These Photos Are A Love Letter To Koreatowns Everywhere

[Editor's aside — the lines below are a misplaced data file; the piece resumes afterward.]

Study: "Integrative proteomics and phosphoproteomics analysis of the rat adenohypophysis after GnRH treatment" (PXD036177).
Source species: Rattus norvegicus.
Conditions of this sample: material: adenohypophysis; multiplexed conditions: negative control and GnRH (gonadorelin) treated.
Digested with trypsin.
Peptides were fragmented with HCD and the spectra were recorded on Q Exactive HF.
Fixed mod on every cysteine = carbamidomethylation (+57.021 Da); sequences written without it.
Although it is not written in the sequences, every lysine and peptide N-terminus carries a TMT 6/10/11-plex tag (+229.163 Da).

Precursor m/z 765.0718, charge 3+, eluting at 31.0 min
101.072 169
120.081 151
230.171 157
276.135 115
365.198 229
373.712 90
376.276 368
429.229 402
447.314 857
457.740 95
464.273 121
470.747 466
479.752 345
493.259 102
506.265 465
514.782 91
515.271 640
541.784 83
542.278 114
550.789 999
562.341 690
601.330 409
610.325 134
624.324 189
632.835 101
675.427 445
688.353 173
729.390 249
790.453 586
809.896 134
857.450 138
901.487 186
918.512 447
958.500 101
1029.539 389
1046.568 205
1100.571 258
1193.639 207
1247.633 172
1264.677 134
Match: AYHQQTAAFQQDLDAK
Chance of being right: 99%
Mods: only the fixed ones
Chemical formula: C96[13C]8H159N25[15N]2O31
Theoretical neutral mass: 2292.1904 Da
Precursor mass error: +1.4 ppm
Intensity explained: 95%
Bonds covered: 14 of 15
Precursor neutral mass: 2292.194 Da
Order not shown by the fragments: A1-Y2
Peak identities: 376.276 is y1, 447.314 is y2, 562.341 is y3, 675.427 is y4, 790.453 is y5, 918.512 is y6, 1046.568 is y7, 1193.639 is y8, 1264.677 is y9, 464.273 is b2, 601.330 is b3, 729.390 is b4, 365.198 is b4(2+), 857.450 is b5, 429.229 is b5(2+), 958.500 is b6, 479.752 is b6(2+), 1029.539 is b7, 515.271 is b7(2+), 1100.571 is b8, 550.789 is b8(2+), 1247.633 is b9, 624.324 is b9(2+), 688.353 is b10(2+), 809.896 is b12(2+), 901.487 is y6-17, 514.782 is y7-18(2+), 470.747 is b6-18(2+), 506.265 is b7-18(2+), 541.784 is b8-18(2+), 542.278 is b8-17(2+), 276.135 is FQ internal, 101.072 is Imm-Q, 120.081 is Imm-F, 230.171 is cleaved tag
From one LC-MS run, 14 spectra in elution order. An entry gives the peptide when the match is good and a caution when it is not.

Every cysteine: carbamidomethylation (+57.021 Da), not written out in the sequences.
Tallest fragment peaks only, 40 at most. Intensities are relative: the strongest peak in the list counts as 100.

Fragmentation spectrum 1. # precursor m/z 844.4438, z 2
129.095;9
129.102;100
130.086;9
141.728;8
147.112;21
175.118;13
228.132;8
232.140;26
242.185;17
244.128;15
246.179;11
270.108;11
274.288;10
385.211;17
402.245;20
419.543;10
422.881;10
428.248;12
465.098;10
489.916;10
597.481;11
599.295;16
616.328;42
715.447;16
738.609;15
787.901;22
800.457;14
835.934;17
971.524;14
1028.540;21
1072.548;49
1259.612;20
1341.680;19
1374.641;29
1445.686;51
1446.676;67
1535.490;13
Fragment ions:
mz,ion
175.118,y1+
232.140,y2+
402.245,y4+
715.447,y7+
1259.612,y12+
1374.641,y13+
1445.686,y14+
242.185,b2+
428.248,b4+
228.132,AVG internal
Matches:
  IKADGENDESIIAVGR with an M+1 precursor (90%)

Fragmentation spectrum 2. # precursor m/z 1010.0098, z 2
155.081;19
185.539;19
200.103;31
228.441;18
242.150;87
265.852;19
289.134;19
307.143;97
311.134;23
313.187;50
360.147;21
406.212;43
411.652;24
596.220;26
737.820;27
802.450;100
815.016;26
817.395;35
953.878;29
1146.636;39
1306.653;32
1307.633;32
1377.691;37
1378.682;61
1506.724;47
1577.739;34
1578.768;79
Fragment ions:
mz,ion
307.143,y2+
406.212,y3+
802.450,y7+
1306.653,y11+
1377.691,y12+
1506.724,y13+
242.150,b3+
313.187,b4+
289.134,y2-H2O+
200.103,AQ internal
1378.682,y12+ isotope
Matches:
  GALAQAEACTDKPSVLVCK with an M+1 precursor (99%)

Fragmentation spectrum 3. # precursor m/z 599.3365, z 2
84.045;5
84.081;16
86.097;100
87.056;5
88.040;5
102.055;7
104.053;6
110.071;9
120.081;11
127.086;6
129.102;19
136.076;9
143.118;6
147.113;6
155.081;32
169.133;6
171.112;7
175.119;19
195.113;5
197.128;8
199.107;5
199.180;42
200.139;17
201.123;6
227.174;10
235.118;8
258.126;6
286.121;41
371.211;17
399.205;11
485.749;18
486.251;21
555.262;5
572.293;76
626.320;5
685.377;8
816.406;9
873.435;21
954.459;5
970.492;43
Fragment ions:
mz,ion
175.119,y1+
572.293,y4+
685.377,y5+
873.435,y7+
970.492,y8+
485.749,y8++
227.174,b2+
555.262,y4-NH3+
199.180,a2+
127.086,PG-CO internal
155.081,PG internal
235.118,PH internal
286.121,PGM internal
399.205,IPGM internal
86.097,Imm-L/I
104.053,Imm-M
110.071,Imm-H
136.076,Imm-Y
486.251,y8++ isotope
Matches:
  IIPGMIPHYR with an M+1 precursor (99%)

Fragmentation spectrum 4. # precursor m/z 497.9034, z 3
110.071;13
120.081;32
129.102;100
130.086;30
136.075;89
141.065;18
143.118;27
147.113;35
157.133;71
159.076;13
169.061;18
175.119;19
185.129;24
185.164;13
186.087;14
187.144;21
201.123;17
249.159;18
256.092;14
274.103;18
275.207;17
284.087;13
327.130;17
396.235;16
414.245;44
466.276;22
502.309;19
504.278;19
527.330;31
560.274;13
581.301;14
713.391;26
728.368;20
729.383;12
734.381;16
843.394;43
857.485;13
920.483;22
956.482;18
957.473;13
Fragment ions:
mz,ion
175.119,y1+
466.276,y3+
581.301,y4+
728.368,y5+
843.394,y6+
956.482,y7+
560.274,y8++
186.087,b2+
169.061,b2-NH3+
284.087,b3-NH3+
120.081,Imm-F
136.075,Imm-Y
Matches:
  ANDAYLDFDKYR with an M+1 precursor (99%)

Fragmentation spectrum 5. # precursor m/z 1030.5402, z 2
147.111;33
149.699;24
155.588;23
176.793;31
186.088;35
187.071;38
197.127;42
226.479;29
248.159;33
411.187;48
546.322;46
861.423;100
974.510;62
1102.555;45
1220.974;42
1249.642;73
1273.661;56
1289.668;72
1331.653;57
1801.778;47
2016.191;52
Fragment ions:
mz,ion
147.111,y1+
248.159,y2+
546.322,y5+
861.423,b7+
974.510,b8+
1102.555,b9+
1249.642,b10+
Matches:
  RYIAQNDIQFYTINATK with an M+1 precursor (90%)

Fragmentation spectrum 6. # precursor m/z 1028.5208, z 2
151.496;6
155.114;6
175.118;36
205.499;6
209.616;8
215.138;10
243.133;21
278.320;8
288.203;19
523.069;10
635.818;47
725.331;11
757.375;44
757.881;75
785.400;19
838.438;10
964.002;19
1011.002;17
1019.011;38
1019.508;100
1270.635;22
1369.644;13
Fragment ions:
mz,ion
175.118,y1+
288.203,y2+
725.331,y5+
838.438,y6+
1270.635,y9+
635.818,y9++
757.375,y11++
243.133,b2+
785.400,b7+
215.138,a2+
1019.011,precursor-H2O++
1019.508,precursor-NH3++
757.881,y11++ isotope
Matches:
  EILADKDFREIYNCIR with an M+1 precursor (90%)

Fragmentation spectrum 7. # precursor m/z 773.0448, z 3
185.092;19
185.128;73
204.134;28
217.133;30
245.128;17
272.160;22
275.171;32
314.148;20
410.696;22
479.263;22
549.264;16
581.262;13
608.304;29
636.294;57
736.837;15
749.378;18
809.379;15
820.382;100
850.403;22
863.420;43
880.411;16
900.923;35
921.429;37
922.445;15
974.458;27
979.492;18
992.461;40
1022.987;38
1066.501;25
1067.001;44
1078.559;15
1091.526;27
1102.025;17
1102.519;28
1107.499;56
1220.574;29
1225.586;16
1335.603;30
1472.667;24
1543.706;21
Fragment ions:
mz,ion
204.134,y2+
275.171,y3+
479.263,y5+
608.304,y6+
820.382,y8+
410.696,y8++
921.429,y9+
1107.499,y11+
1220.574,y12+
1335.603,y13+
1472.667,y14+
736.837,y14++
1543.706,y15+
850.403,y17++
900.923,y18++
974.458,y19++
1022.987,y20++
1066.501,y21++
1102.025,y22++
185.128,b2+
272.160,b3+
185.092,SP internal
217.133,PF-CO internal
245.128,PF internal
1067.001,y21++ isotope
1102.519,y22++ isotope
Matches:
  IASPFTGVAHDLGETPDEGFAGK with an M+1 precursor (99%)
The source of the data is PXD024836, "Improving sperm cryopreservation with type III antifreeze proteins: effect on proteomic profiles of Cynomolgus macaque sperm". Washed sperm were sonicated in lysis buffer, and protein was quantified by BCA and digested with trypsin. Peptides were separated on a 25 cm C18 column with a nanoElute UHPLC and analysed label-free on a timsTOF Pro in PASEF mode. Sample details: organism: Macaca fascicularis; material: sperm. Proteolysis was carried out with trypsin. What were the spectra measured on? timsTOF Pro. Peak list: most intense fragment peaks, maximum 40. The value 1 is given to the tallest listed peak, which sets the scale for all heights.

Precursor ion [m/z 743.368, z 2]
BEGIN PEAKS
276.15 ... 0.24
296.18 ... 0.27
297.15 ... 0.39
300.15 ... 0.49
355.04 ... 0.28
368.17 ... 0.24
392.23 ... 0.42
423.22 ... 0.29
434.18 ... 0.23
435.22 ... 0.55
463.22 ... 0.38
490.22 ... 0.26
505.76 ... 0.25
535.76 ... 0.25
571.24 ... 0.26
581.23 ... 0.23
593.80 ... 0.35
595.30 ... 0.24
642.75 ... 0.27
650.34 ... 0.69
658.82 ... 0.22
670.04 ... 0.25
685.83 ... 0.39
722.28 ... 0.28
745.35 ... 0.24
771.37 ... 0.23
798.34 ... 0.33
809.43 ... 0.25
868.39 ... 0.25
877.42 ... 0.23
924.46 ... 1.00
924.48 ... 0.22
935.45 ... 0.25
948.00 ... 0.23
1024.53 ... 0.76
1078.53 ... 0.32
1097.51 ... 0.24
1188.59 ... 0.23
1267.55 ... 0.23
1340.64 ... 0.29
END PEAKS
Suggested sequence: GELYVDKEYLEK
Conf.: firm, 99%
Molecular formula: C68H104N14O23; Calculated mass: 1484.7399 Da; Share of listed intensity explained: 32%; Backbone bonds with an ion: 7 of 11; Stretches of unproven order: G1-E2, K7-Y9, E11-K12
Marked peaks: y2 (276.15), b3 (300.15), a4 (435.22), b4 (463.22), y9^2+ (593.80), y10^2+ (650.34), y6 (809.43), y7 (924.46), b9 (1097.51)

Emanuel Hahn, a photographer who moved to Los Angeles in the midst of the pandemic was stuck in a creative rut. Curbed reports that he visited LA's Koreatown first, and it is still the most popular in the US. Curbed says he was drawn to the signage and old graphics. He was reminded of his hometown in South Korea, Daegu, when he first visited the storefronts. He began to visit businesses and struck up conversations with the owners. He learned that these businesses, like many Asian American communities in America, were being severely affected by the gentrification and pandemic. Hahn stated that he was trying to settle in a new place and decided to start a documentary project in Koreatown. This would give him inspiration for future editorial projects. Koreatown Dreaming is the result of his many walks and photographs. He plans to publish it in the fall. We talked with him about the project's origin, the encounters with business owners, and the dangers of cultural shifts that can affect once-thriving immigrant communities. This interview was lightly edited to improve clarity and style.Emanuel Hahn Yongsusan is a popular Korean restaurant. A woman walks along it. A normally bustling street was almost empty in December 2020.What's LA's Koreatown like. Koreatown's history is a great example of the immigrant story. From the 1970s through 1990s, many Koreans fled to the United States to find better lives and work. They brought Korean culture, food and music to the country. Ahn Chang-ho, a vocal advocate for Korean independence following the Japanese annexation of Korea in the early 20th Century, and visionaries such as Hi Duk Lee (credited with the founding of Koreatown), were some of the first members of Koreatown. Three main waves of Korean immigrants arrived in the US. The first wave was made up of plantation workers from Hawaii. Next, war brides and students came to the US after the Korean War. Finally, the Hart-Celler Act of 1995 reversed the racist immigration policies in the US that were in place since the 1920s. The third wave was the most important in terms of impact and numbers. This was the time Koreatown began to evolve into the city we know today. There were many restaurants and small shops that were run by mom-and-pop. White flight began to take place in the area after the Watts riots of 1965 and subsequent freeway expansions. Many Korean immigrants found affordable housing in the area, and started setting up restaurants and businesses. Koreatown was finally established in Los Angeles County in 1980. Why did you decide to photograph small businesses in Koreatown? LA's Koreatown is a place I consider a spiritual home for all Korean Americans in America and an important part of the Korean immigrant journey to the USA. It houses the largest Korean community in Los Angeles, and a variety of Korean restaurants and businesses. Koreatown is a lively and diverse community of people from many cultures, religions, languages, and cuisines. There are many Korean restaurants, Oaxacan restaurants and Bangladeshi delis within a few minutes of each other. Koreatown is one of LA's most densely populated areas. Therefore, you can also walk around the area as a means of transport. It is where immigrants and dreamers come to realize their American dream. Before the COVID-19 pandemic, rising gentrification and other changes, I wanted to capture some of its elements. In Koreatown, construction was a major feature of my stay in Los Angeles in October 2020. Even before the pandemic, there was a lot of development in Koreatown. I wondered how the small businesses would be affected. These destabilizing forces intrigued me.Emanuel Hahn is the shopkeeper at Home Mart Plus Co. on Rodeo Galleria, Western AvenueHow did you meet these people? And how did they open up to you? I approached many small-business owners to ask how their day was. I was curious to find out how they dealt with the pandemic. Many of the shops were empty, so the owners were just sitting there. They would tell me their stories about immigrant lives and share interesting anecdotes. I would spend several hours listening to each owner. At first, I didn't take any notes so I memorized their names. I eventually asked them if they would allow me to photograph them. A Rodeo Galleria home goods store was the first one I photographed. The owner seemed stressed due to the lack of customers, so I took my time. To make sure she remembered me, I returned four times and bought something each time. She opened up more on the fourth visit and I learned many things about her. For example, she said she wanted to be an actress when she was in her twenties. I tried to take her picture, but she was so shy and refused. I tried to persuade her politely and persistently until she agreed that I could only take one photo. I took the shot, and prayed that it would be properly exposed. That was how the series began. I returned to her store several weeks ago, and she was so happy to see me. She said that her store was visited by a few people after she posted my Instagram feature. This encouraged her to continue. She was moved by the support shown her store by so many people in her community. Her family had suffered a tragedy and she was considering closing down her store. She decided to keep her store open as long as possible after people began supporting her. Many immigrants of first generation are self-centered and believe their stories aren't that extraordinary. Their lives were about making a living for their families and keeping their heads down. They were skeptical of me when I first approached them. Many businesses were extremely grateful at the end each session. Many of these people worked tirelessly for decades without ever having a platform to share their stories. It must have been satisfying and perhaps even cathartic for them to finally be able talk about their experiences.Emanuel Hahn children taking ballet lessons at Toe Toe Ballet. As indoor activities were no longer possible, the business was devastated.What role does the community space (and these businesses) play in the Koreatown community's life? These small businesses are vital because they provide immigrants with a home away from home as well as opportunities to build relationships, network and find work. Certain stores are essential to Korean culture. These include hanbok (traditional Korean clothing) shops and rice cake stores. A patron might visit a store for rice cakes when they are having a baby, a wedding, or a funeral. Song Je Ho Table Tennis Club is another example. This is where older Koreans can meet and exercise. It is becoming increasingly important to create safe spaces for older people so they can exercise and socialize in a safe environment. Recurring interactions at small businesses strengthen the trust people have in one another and makes them feel part of a larger collective. This is how communities can be formed and strengthened. These bonds enable individuals to get support and help during times of tragedy such as the 92 LA Riots when many Korean businesses were set on fire by rioters. How has COVID-19 impacted the community? The impact of COVID-19 on the Koreatown community was very negative. COVID caused the deaths of a few Korean barbers, as well as many small-business owners. Many of Koreatown's businesses depend on foot traffic. When the lockdown began, there was little to no business activity. Restaurants that relied on weekends and busy nights for their income had to close for at least half of the year. Many cash-strapped restaurants were forced to close permanently. Also, mom-and-pop shops without customers had to shut down. Many stores still owe rent and have accumulated unsustainable debt to continue their operations. Because the community is so interdependent, when one store closes, it can have a series of negative effects. If a restaurant closes, all employees, valet attendants and parking security guards are affected. Multiplying that over multiple blocks results in an entire neighborhood being effectively shut down. This is why it is important to do so now. Many of these small-business owners of the first generation are approaching retirement. Many of these businesses will not be taken over and will likely be sold off or closed forever. This will mean that the business' rich history will be lost forever. It would be a shame not to know the valuable contributions these small businesses made to Koreatown which is now considered one of the most desirable areas to live in. Koreatown was built by hardworking Korean immigrants. It is important to recognize their legacy and existence in California. It is crucial that younger Korean Americans understand their history so they can carry on their legacy. Today, we live in an age of anti-Asian rhetoric and misinformation. A lot of hateful rhetoric directed at Asians is misguided. I offer the history of one community of Asian Americans. I hope people will have a better understanding of the inner and domestic lives of Korean immigrants, and be able to appreciate them.8th Street Florist Emanuel Hahn8th Street Florist is a landmark establishment at Vermont and 8th. It's a multicultural intersection that hosts Korean restaurants, Mexican shops, and Chinese businesses. Sun Young Kong, the current owner, took over the business after the owner died from cancer last year. Because she didn't have any business records from the previous year, she couldn't apply to PPP. All her wedding jobs were also canceled. Kong was one of many Korean immigrants who arrived in the United States after the 1997 IMF financial crisis. This left many Koreans without jobs and looking for a better future. Kong moved to the United States to work in various jobs. She then decided to become a florist and worked with the former owners of 8th Street Florist. She is beginning to see more customers return to her store as the lockdown eases. Events continue as before.Kim Im Sook Hairdressers Emanuel HahnIm Sook Kim, a hairdresser, was the first to open a salon in Los Angeles. He also became one of the original tenants of Koreatown Plaza, a landmark in Koreatown. Kim won the Long Beach International Beauty Expo make-up contests numerous times in the early days. Kim also created the KIS hair show to showcase different hairdressers. Ms. Kim was also a primary makeup and hair artist for the LA Miss Korea pageants. Today, Ms. Kim enjoys running her shop and her loyal customers. She is determined to keep working for as long as she can.Moorimgoong Martial Art Emanuel HahnBorn into a family of martial artist, Great Grandmaster Yong Moon taught martial arts for more than 53 years. He immigrated to America in 1979 to start a martial arts school. After teaching for more than a decade, he decided to move to Los Angeles and open Moorimgoong Martial Art in 1992. He was inspired by a fight between a father-son in his neighbourhood. Moon created a space in the community to not only teach self-defense and physical fighting, but also to help teens avoid drug and gang abuse. Moorimgong's mission in life is to be a pillar for strength and support within its community.Lucky Rice Cakes Emanuel HahnLucky Rice Cakes was the first LA-based rice cake store to open. After working there for many decades, Eunice Park's dad took over the store. Eunice was forced to take over when her father died in December. Eunice has many fond memories of her father's time at the store. Her father's legacy is preserved and she can continue to adapt her products to a modern audience while keeping their traditions and integrity. Rice cakes are integral to Korean culture's special occasions, including children's birthdays, first birthdays, weddings, celebrations, funerals, and other important events. Eunice's work can touch all ages of the Korean community.Song Je Ho Table Tennis Emanuel HahnJe Ho Song was a table tennis player competing in the US Open in 1980 when he first visited the United States. He saw the possibilities and decided to move to America in 1983. All he had was a suitcase and his table tennis bag. He didn't care about getting a visa or finding permanent housing when he arrived. He just wanted to play tabletennis with his compatriots. Song had worked in various jobs for more than 20 years and was finally able, thanks to the encouragement of a friend from his church, to start a table tennis league. Many older Koreans, particularly retirees, have made table tennis a part of their lives. They can meet up and have fun in a safe setting. These venues are essential to the social fabric in a community such as Koreatown. They provide a space where people can meet and exercise while also providing a safe environment.Lee Hwa Hanbok Emanuel HahnLee Hwa, a fourth-generation Hanbok maker and purveyor, is from her family. Her contribution to the American craft is widely acknowledged. She promoted the traditional elements of the Hanbok dress but also taught how to adapt her designs to a younger, more Western audience. Laura Lee, who is the owner, returned to FIDM fashion school in her 40s to learn more about the trends and styles of the younger generation. To adapt her business, she attended classes and met with 20-year olds. Hanboks are revered in Korean culture for their durability and tradition. Lee Hwa made it more common to wear hanboks every day, rather than making them exclusive for special occasions.Han Bat Sul Tang Emanuel Hahn